Georgia AD search under way as Greg McGarity era ends

Georgia Athletic director Greg McGarity waves to fans that begin to enter the stadium before a NCAA football game between the Georgia Bulldogs and the Auburn Tigers at Sanford Stadium on Saturday.  Curtis Compton /

Credit: Curtis Compton /

Credit: Curtis Compton /

Georgia Athletic director Greg McGarity waves to fans that begin to enter the stadium before a NCAA football game between the Georgia Bulldogs and the Auburn Tigers at Sanford Stadium on Saturday. Curtis Compton /

ATHENS – Greg McGarity believes the fastest route to Jacksonville from Athens is south down U.S. 441, then to Macon, then Interstate 75 South down to I-10 East. He should know, because he has driven that route a lot lately.

He was driving that way again Friday afternoon, and for the last time for a while. Officially a retiree Dec. 31, Georgia’s athletic director is permanently relocating to Ponte Vedra Beach, Fla., just southeast of Jacksonville.

In McGarity’s wake is one of the most tumultuous years in the history of college athletics. And that’s nothing, he said as he drove south on I-75 on Friday, compared with what’s immediately ahead for Georgia’s next athletic director.

“I think it’s safe to say there’s never been a period in college athletics with so many varied and critical situations to be handled,” said McGarity, who has been a college administrator for more than four decades. “Every now and then, issues are always going to come up. But right now, you can barely count those things on one hand – NIL (name, image and likeness), transfer legislation, Supreme Court decisions, COVID-19 pandemic, economic challenges, media rights, all those things at one time – trust me, it’s a lot to juggle. It was difficult for me and I’ve been at it for over four decades.”

As for the direction Georgia should go with for a new AD, those converging tides of change are why McGarity believes the Bulldogs need a seasoned veteran of athletics administration to succeed him. He said whoever takes over at UGA needs to have a strong understanding of the inner workings and processes of Power 5 athletics.

“This is no time for a learning curve,” McGarity said. “Whoever comes in next is going to have to hit the ground running.”

McGarity’s opinion mirrors the one offered by UGA President Jere Morehead when he charged UGA’s 11-person advisory with vetting candidates.

In addition to senior athletic administrators already on staff at UGA, Morehead said Georgia would “consider sitting athletic directors at other major universities who have significant experience managing college athletic programs.”

Josh Brooks, McGarity’s deputy the past few years, will assume his duties in an interim capacity after the new year. He has applied for the job.

Brooks, 40, has been associated with athletics since he attended college at LSU. But he has been in administration only since January 2011. Before that, he served the Bulldogs as director of football operations under former coach Mark Richt. Brooks had brief tenures as AD at Millsaps College and deputy AD at Louisiana-Monroe. But the bulk of his experience has come as McGarity’s right-hand man.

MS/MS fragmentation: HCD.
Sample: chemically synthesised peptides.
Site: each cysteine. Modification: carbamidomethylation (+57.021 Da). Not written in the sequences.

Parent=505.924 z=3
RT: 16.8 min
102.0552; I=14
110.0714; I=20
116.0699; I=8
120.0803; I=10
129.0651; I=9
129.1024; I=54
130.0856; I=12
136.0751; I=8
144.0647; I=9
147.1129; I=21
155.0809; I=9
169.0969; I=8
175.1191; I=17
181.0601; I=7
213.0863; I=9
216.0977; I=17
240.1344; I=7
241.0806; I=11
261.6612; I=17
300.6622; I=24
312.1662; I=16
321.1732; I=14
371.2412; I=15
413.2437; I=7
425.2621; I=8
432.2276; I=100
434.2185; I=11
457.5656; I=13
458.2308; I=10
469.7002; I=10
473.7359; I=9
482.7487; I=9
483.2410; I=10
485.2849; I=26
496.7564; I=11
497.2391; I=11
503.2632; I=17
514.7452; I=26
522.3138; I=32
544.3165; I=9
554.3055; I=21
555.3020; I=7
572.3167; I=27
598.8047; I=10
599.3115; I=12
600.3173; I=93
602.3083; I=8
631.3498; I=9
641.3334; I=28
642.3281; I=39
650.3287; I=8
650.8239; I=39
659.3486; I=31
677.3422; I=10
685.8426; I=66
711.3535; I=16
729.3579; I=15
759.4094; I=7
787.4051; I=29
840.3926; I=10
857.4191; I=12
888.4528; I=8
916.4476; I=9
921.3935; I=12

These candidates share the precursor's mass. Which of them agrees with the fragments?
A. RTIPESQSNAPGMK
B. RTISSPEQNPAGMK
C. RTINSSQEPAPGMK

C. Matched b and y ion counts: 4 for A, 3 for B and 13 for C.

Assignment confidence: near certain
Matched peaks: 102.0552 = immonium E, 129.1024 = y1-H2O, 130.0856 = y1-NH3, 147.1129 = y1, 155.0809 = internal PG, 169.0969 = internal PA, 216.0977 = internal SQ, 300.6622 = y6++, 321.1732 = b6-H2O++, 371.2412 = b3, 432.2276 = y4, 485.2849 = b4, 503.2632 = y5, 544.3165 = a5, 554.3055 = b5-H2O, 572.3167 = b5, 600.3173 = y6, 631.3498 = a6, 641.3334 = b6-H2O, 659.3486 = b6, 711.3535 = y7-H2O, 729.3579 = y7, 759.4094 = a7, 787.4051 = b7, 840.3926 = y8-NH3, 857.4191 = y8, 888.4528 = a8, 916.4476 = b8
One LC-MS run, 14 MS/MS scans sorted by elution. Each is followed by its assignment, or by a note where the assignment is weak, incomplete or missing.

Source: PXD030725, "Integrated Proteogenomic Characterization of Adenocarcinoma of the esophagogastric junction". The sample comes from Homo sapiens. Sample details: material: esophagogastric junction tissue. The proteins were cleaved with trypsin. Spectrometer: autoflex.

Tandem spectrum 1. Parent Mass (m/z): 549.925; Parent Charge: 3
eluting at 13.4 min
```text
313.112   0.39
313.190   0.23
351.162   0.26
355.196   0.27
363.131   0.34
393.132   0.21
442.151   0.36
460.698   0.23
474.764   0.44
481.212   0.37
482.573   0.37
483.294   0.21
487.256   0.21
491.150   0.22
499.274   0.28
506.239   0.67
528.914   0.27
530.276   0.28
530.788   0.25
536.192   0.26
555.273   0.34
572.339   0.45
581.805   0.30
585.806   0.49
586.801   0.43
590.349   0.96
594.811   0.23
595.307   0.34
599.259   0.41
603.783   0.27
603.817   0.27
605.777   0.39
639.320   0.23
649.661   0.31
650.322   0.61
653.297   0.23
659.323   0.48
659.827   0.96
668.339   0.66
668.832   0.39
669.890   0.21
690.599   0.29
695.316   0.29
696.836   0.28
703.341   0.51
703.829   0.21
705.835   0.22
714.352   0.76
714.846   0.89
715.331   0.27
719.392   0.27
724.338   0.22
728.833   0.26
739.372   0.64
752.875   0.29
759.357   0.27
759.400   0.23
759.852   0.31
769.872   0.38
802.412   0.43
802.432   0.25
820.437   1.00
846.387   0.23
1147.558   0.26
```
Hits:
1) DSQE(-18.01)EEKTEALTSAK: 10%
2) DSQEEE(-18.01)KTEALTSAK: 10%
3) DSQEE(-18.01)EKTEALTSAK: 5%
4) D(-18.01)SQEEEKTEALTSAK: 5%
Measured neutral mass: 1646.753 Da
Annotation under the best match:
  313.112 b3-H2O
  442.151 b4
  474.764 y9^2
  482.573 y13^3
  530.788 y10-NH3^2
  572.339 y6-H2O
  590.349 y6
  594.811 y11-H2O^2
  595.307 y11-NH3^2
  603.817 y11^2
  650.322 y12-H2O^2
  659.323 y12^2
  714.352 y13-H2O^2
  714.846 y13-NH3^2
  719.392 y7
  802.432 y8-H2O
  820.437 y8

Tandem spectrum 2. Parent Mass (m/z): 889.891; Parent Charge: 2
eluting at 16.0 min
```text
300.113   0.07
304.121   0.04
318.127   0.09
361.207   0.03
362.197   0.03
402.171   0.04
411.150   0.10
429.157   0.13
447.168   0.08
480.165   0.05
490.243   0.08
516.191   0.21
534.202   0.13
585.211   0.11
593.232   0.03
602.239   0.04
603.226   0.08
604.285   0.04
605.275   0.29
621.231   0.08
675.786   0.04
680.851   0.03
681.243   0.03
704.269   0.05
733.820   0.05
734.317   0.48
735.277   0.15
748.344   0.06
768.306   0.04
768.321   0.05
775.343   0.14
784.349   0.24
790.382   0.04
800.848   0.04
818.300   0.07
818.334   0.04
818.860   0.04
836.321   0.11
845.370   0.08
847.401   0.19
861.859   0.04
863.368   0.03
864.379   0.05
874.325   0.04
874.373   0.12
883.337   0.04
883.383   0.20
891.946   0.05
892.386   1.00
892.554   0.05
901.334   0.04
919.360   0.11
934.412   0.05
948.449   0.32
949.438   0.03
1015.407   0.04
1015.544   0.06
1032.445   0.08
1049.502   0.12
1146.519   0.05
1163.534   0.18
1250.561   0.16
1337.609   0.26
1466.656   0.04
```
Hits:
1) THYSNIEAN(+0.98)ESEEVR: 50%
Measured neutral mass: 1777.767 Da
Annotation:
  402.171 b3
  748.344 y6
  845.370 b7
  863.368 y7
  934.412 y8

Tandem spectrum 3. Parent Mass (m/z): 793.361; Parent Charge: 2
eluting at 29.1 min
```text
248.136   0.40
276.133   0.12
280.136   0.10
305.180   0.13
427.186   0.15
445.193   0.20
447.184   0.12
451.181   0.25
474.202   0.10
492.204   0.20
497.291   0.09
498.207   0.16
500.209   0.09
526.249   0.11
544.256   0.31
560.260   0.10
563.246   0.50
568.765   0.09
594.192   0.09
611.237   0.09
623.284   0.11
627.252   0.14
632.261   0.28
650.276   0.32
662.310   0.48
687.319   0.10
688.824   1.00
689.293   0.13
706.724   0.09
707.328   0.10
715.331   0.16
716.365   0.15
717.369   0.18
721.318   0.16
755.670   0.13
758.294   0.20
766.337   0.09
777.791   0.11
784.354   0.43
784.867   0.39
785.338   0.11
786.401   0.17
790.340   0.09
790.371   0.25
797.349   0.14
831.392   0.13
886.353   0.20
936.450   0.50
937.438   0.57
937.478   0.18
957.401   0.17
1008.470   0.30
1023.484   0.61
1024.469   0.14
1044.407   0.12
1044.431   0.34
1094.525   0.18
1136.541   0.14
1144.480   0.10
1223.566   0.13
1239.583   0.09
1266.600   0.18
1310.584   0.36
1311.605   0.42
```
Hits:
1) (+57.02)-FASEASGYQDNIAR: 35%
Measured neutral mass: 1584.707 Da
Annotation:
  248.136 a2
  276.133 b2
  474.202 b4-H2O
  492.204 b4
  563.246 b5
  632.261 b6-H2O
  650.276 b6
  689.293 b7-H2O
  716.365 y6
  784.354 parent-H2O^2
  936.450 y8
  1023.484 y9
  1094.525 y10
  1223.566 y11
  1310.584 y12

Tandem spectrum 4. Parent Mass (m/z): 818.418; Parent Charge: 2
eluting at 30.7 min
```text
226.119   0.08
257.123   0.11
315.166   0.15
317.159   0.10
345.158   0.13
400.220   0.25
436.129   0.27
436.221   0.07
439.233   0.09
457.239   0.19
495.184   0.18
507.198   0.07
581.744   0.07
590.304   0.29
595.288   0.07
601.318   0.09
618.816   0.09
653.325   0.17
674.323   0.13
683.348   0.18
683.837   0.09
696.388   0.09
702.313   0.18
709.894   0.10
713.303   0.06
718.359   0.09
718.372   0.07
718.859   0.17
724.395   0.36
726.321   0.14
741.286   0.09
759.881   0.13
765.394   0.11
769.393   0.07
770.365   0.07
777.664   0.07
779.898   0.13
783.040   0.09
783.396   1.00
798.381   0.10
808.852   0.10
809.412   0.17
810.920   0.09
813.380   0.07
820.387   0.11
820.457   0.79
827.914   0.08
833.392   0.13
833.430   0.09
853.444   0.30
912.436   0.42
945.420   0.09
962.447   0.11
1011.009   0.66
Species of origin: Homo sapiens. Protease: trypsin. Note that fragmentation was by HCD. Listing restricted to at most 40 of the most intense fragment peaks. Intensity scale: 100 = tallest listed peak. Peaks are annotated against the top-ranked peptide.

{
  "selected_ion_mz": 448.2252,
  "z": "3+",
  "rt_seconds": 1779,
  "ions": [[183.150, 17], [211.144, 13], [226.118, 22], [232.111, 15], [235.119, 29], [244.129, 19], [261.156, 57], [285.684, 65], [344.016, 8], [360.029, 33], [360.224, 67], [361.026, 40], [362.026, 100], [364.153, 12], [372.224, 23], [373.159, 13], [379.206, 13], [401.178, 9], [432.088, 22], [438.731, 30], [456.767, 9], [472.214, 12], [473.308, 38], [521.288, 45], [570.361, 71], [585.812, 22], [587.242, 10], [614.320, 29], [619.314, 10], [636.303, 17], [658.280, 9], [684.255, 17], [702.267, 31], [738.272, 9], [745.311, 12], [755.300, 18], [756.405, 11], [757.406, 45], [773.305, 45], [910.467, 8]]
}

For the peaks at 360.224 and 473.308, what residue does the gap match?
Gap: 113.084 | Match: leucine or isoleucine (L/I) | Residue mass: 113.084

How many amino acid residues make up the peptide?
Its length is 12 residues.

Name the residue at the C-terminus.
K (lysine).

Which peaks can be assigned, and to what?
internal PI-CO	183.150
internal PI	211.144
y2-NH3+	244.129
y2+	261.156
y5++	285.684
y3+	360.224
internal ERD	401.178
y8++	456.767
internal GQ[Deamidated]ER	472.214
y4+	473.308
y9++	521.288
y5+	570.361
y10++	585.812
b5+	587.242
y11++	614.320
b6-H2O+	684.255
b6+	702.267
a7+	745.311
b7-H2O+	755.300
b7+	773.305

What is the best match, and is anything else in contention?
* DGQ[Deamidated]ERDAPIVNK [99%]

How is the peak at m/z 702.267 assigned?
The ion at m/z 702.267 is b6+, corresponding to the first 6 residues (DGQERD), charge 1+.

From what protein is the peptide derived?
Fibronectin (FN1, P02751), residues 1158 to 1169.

McGarity’s confidante before Brooks was Carla Green Williams. She left to become Virginia’s athletic director three years ago. A UGA alum and native Georgian of LaGrange, she was considered one of the favorites from the outset. However, the former Lady Bulldogs basketball star and longtime UGA administrator effectively withdrew her name from consideration on Friday in a social-media message expressing her loyalty and gratefulness to UVA.

“(Virginia) gave me a transformative opportunity to lead one of the nation’s premier athletic programs at one of the nation’s best academic institutions,” Williams wrote. “… I consider myself blessed beyond measure to be here and I look forward to the important work we have ahead of us.”

Otherwise, many of the candidates that have been bandied about don’t seem to fit the established profile. Individuals such as Billy Payne, Chris Welton, Matt Stinchcomb and Jon Stinchcomb, all former UGA football players, have worked in peripheral athletics-associated careers, but have not been involved in the inner workings of college athletics.

What’s unknown at this point is what athletic directors at other major programs might have an interest. With an operating budget of about $155 million and nearly $100 million in reserves (before the pandemic), UGA’s AD’s job is considered one of the top five in the nation. For that reason, interest is expected to be overwhelming.

Managing all the applicants and getting through the screening process will take time. Otherwise, Morehead said he didn’t want the process to drag out long.

“I have asked the committee to move with deliberate speed,” he said. But he added that is very important to get it right.

“In this day and age, an AD at a place like UGA must be able to negotiate media rights and complex contracts; raise private support; finance and lead major capital projects; promote the health, wellness, and academic success of our student-athletes; and work closely with the NCAA and SEC on a variety of difficult issues, such as name, image, and likeness,” Morehead said. “These responsibilities require someone with a broad skill set and background to effectively partner with me in continuing to advance our athletic program.”

As for McGarity, he will continue working for Georgia until the end of the year, but he’ll do so remotely from his new home near TPC Sawgrass. He also plans to attend the Bulldogs’ bowl game, wherever it might me.

After that, he’s happy to be riding off into the great unknown. McGarity said he plans to go back to work as soon as possible but insists he does not know what he’s going to do next.

Whatever it is, though, he said it won’t be in college athletics.

“I’ve done that long enough,” he said.